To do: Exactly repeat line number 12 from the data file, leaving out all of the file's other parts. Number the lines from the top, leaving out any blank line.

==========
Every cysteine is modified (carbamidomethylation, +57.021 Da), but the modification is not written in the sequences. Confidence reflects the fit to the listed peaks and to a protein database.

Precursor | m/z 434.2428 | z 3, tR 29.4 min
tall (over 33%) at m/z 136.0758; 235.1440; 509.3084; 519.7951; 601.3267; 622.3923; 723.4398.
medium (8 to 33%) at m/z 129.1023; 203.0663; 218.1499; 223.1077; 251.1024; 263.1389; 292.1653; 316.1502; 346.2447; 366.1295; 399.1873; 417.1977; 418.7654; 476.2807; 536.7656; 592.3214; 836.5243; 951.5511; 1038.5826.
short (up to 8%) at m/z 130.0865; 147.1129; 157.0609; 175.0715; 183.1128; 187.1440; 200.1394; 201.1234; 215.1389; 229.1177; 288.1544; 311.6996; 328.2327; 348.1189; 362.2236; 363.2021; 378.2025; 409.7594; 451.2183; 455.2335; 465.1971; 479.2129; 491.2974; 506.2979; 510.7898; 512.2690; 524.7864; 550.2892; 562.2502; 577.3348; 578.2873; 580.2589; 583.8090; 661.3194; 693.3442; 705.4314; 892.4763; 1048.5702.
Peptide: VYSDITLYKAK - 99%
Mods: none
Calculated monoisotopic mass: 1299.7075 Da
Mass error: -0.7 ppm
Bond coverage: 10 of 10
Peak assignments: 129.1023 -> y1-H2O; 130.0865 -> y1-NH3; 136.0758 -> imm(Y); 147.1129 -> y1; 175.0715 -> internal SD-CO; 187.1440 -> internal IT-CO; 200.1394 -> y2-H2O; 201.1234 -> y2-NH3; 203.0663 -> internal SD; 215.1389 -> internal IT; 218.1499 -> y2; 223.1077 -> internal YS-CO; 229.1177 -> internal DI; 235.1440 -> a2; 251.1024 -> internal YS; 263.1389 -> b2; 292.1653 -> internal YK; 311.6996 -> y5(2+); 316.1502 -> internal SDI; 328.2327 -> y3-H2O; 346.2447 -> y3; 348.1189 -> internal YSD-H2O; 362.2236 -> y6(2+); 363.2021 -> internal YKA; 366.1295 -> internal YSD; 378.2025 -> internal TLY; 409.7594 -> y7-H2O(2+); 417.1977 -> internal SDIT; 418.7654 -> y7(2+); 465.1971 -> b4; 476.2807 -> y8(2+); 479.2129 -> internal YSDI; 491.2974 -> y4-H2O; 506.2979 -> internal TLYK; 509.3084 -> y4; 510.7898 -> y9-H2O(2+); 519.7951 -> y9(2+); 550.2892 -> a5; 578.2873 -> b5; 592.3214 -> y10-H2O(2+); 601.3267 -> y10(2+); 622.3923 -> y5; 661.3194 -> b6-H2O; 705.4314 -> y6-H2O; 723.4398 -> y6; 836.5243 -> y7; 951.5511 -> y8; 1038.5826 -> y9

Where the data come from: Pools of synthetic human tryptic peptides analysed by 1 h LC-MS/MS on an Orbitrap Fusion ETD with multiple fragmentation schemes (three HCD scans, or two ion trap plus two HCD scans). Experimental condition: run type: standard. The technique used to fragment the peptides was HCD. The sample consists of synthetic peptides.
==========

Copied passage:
Where the data come from: Pools of synthetic human tryptic peptides analysed by 1 h LC-MS/MS on an Orbitrap Fusion ETD with multiple fragmentation schemes (three HCD scans, or two ion trap plus two HCD scans). Experimental condition: run type: standard. The technique used to fragment the peptides was HCD. The sample consists of synthetic peptides.